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Uzbekistan - Telecoms, Mobile, Broadband and Forecasts

Uzbekistan - Telecoms,    Mobile,    Broadband and Forecasts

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Publisher: BuddeComm

Product Code: BC-111030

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Action by Uzbekistan against MTS subsidiary reinforces countrys reputation as being hostile to foreign investors

For a long time Uzbekistans telecom infrastructure remained outmoded and inadequate. The country has been struggling to bring its telecommunications system up to the standard found in developed markets. Nevertheless, over the last decade or so, the situation has been gradually improving. This has in part been due to the governments decision to give national priority to Information and Communications Technologies. Consequently there has been an upward trend in the countrys telecom market, with increased investment in infrastructure, expanding subscriber bases and rising revenues. The governments strategic policy was to privatise the incumbent operator Uzbektelecom and to open the market to competition in accordance with the countrys aim to join the World Trade Organization (WTO).

The telecom sector has been regulated by the Uzbek Agency for Communications and Information (UzACI) since the creation of the agency in 2002/2003. In 2005 the UzACI approved a telecommunications investment program for the period 2005-2010. Among other things, the program aimed to increase the total number of fixed lines to 2.2 million and achieve 100% digitalisation of the network by 2010. The fixed line subscriber target was not achieved with subscriber numbers still languishing below 1.9 million. And only about two-thirds of the network was digital by 2007, but by March 2009 this has been lifted sharply to 89%, according to the Uzbek Agency for Communications and Information, and effectively achieved the target by end-2010. In the meantime fixed teledensity was stuck on around 7%. The five year telecom investment program also aimed at accomplishing marked improvements in mobile telephone and internet penetration. By 2011 both these segments of the market had shown significantly gains, with the mobile market in particular having expanded rapidly over the five years. Subscriber numbers had jumped from around one million to 21 million over the plan period. Funding for the investment program was provided by loans and foreign investment, the internal resources of operators and providers, as well as from government funding.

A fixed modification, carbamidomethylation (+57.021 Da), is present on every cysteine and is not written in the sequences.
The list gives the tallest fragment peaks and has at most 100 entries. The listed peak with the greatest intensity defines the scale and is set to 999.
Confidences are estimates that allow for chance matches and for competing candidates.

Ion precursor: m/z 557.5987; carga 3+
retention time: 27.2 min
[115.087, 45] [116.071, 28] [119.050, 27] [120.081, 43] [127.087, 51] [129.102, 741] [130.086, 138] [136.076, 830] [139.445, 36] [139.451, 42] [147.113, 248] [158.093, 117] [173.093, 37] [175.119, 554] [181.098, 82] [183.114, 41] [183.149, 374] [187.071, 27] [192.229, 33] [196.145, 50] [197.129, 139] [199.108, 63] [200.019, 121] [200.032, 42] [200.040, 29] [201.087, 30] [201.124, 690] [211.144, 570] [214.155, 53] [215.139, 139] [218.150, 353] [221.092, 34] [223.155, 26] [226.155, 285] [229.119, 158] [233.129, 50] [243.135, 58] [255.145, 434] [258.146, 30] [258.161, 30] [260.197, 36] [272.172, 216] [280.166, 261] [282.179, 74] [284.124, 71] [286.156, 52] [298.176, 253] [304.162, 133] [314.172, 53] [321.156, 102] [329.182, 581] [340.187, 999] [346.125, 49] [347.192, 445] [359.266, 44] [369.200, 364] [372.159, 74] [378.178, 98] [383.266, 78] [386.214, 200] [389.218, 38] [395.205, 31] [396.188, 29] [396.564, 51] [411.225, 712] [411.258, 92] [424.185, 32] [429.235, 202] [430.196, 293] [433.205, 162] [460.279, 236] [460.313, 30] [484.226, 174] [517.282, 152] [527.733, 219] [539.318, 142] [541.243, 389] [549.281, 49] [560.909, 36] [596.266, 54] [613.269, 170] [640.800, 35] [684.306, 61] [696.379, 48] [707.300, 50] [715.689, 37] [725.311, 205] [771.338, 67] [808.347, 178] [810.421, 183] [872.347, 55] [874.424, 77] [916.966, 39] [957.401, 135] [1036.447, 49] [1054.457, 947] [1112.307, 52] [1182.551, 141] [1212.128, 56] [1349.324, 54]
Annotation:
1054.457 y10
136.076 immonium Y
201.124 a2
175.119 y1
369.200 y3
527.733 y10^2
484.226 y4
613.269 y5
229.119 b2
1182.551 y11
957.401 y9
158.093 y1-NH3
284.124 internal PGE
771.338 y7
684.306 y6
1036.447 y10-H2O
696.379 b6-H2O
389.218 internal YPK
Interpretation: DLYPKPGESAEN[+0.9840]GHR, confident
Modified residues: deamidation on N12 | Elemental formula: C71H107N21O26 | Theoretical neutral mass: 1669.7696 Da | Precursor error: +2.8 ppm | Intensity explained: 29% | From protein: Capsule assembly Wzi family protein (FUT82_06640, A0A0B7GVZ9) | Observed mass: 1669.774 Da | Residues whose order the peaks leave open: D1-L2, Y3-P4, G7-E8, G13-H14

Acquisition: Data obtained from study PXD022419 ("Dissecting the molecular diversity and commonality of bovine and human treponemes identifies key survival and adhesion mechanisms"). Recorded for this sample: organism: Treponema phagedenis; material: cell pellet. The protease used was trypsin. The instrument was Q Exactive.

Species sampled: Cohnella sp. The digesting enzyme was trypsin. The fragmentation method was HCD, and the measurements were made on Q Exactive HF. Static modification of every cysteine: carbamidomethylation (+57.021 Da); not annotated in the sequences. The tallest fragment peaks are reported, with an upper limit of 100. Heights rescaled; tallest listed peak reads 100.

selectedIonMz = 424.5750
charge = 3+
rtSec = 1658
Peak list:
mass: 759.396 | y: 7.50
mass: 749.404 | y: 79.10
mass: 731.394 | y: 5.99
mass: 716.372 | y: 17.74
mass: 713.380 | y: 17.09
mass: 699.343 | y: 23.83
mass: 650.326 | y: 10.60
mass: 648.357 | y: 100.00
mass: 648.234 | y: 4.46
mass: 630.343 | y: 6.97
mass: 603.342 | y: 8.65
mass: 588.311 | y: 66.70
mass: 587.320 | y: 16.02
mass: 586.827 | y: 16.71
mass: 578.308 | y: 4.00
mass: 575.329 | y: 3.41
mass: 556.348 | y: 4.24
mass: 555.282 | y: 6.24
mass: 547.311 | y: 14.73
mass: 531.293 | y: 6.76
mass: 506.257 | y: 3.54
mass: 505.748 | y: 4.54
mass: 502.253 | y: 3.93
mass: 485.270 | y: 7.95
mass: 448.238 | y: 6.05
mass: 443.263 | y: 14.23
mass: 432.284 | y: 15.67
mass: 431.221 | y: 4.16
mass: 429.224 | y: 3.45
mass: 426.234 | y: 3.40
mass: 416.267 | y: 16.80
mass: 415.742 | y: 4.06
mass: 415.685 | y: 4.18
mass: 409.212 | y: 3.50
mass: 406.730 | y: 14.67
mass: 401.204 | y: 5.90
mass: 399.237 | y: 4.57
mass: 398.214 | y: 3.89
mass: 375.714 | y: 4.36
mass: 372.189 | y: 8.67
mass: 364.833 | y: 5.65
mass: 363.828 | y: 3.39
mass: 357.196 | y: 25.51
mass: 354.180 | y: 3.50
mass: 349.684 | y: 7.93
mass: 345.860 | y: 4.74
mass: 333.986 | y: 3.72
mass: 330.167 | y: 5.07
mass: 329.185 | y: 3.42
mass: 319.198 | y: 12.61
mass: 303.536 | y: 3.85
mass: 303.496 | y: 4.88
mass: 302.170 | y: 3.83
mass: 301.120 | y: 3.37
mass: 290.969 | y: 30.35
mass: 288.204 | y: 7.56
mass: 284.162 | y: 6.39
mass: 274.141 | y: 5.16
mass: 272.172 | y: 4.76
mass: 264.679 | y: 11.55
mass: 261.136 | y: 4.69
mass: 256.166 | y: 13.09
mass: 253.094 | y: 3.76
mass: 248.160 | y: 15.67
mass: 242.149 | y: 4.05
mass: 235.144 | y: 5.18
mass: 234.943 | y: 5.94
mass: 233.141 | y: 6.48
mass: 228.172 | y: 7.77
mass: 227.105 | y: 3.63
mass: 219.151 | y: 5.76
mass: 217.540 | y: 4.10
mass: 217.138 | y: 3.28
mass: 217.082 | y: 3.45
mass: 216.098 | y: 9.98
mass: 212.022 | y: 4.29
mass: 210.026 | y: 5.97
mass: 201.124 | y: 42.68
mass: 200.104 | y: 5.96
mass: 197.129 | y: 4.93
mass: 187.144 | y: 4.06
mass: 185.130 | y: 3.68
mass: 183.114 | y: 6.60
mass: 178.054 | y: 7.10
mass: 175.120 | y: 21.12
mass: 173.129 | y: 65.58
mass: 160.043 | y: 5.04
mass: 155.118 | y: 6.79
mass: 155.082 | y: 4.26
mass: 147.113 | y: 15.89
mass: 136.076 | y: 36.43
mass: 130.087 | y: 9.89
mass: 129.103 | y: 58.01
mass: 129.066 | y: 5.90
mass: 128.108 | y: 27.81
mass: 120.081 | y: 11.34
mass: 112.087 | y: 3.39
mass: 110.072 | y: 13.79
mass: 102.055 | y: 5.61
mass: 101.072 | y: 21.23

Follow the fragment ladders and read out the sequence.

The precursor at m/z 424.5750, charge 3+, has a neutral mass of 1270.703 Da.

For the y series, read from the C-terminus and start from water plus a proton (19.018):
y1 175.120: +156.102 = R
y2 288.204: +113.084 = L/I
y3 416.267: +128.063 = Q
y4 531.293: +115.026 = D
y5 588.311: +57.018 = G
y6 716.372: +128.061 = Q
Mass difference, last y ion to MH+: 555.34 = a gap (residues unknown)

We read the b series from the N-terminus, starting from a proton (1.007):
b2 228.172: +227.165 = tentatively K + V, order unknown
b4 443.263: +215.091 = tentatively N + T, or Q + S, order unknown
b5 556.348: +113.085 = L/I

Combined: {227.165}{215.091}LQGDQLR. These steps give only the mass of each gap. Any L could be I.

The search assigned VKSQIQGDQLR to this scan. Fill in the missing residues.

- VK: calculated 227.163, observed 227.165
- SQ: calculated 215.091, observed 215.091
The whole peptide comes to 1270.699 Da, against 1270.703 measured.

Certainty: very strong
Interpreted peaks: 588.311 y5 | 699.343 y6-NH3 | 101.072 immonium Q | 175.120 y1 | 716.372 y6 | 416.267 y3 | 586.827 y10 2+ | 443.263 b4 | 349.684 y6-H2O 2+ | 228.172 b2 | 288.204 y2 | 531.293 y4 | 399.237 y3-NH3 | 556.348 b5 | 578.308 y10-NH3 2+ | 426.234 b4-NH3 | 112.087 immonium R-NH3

The state-owned national telecom operator, Uzbektelecom, has been responsible for the fixed-line network and services throughout the country. It was originally granted a monopoly on international voice services and VoIP until 2007. In the meantime, it controlled around 98% of local fixed-line telephony services and 96% of international fixed-line services. Little progress had been made in the governments plans to privatise Uzbektelecom despite several attempts over the last decade to sell off a sizable stake to a foreign investor. The alternative fixed-line providers were Buzton and East Telecom, but they were servicing only a limited numbers of subscribers.

Mobile telephony first arrived in Uzbekistan in 1992; by 2003 there were seven mobile networks offering a range of technologies and standards. All of the mobile operators were majority owned by foreign investors. One operator, Uzmacom, ceased business in 2005. Some further consolidation in the mobile market took place in 2006 when Buztel was absorbed into the Vimpelcom-owned Unitel; it seemed highly likely that further consolidation would occur in the not too distant future.